Wednesday, October 28, 2009

In the Face

Well, I am sort of out there in the "face" world now.  I asked Matt to link this page to his Facebook page so I am curious how many people will see it.  I have been sort of wondering how many people are seeing it anyway.  There is probably some way of putting a counter on the page, but I'd rather see donations as a way of counting visitors :)  Including donations by check, I am up to 1% of the way to my goal.  It is a little intimidating to imagine reaching all the way to $30,000.  I think the loftiness of the goal hit me when I read that Christopher Reeves' son is trying to raise $26,000 for his charity.  Of course on the other side of that is reading an article about a country singer who was given a $50,000 car as a birthday gift from his buddy.  I know.  It is all relative, it just makes one wonder.
I've been working out all these different possibilities for achieving the goal.  Only 300 people/businesses at $100 each; 600 people at $50 and so on.  Sometimes I really don't like focusing on this aspect of the whole thing and then I think, this is why I'm doing it in the first place.  I need to keep sight of the fact that I am trying to make a difference in the lives of people whose lives have been impacted by this terrible disease.  11 million people in the United States have been diagnosed.  Another 6 million people are believed to be living undiagnosed.  Diabetes kills through heart disease, stroke, and kidney disease.  20,00 cases of blindness result from diabetic retinopathy and 60% of all non-traumatic amputations are the result of diabetes.  Think about the impact on those lives.  I know I think about them a lot because of the possibilities that they will affect my wife, Molly.  My niece was diagnosed at a very young age - she is almost 8 now.  The results of her diabetes will be even greater because of the changes her body will experience as she grows.  It can be depressing, but I do believe what I can do and you can do does help.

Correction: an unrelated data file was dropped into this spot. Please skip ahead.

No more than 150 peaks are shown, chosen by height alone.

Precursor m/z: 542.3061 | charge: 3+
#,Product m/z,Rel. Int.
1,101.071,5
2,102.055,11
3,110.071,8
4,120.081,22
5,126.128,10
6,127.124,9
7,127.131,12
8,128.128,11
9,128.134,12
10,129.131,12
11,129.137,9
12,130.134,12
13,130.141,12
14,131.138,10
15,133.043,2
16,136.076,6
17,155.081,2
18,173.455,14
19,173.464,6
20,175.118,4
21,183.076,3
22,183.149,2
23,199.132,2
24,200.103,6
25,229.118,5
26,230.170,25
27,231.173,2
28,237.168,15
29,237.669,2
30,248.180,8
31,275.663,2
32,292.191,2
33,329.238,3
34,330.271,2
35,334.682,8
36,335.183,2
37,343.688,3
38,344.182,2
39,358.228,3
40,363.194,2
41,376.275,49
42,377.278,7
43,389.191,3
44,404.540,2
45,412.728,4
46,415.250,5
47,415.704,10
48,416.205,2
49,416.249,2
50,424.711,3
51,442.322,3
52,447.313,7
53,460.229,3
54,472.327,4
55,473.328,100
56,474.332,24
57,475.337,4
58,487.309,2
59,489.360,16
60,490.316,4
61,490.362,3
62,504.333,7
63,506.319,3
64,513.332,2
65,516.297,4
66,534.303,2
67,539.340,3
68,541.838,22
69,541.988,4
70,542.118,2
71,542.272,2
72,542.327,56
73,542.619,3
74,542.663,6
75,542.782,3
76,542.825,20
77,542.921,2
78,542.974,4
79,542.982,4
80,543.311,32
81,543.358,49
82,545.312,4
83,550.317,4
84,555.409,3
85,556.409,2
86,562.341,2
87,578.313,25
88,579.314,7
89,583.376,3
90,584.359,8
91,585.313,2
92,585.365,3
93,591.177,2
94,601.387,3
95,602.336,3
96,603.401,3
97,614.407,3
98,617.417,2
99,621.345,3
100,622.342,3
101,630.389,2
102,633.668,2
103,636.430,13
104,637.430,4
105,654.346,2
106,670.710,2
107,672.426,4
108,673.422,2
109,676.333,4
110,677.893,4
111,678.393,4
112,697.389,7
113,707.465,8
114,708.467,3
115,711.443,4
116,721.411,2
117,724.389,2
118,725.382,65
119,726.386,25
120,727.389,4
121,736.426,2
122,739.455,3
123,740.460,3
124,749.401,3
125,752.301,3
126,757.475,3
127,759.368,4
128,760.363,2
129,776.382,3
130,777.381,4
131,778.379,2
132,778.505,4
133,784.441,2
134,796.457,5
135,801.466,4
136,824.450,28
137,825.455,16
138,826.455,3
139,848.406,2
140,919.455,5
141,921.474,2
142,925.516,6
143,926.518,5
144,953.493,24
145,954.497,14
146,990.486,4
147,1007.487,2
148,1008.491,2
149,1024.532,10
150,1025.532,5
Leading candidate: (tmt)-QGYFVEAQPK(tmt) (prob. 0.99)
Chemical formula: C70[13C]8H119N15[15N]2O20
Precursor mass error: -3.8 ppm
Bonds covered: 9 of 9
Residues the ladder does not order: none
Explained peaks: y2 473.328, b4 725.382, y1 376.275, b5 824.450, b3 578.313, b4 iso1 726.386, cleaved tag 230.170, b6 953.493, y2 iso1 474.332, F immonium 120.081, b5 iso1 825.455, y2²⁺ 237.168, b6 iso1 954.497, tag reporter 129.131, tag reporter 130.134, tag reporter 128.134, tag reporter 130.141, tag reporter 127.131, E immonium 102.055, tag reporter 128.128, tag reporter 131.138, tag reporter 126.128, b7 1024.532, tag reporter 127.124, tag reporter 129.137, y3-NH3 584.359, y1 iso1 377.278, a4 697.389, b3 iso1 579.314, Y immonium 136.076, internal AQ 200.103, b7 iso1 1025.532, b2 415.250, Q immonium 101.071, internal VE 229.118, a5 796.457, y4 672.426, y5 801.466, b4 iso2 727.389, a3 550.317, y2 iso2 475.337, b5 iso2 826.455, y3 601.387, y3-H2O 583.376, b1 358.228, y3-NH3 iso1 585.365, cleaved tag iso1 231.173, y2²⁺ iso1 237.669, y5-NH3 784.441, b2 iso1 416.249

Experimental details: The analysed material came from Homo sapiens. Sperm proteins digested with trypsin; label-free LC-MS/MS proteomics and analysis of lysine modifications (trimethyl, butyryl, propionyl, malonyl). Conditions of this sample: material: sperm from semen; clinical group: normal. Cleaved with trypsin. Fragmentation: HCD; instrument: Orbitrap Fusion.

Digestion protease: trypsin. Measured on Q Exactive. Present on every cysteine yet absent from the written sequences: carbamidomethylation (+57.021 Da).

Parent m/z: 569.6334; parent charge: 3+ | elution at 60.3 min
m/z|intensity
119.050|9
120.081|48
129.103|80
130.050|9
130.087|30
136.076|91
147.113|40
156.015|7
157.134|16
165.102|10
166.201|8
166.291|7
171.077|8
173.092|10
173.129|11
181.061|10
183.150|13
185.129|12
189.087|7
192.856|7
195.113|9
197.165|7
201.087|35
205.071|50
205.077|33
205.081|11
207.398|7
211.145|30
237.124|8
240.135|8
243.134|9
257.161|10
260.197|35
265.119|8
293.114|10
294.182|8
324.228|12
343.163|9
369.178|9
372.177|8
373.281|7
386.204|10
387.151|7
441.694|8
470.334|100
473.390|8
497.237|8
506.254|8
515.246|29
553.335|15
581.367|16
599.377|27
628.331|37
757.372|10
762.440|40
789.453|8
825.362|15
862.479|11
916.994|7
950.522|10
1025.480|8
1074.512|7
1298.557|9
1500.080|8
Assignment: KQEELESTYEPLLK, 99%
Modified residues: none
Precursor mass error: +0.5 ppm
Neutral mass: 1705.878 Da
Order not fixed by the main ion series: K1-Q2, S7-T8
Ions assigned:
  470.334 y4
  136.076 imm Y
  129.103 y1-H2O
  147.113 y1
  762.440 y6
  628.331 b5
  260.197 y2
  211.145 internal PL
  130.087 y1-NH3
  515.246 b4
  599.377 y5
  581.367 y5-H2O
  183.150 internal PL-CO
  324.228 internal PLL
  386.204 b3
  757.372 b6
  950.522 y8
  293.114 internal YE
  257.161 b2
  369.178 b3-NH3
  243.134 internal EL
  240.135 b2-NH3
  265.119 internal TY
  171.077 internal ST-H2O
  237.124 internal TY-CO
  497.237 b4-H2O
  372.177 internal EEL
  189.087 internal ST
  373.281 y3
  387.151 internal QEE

I think about the daily hassles of finger pricks to check blood sugar (4 or more times a day), insulin injections (4 more sticks a day), or problems with insulin pump sites.  Even the hassle of where to put the insulin pump when dressing up is a  real pain.  Sometimes it is the little things that send folks over the top.
I've got no other way to say it, please help.  We can't all do big things, but we can all do a little.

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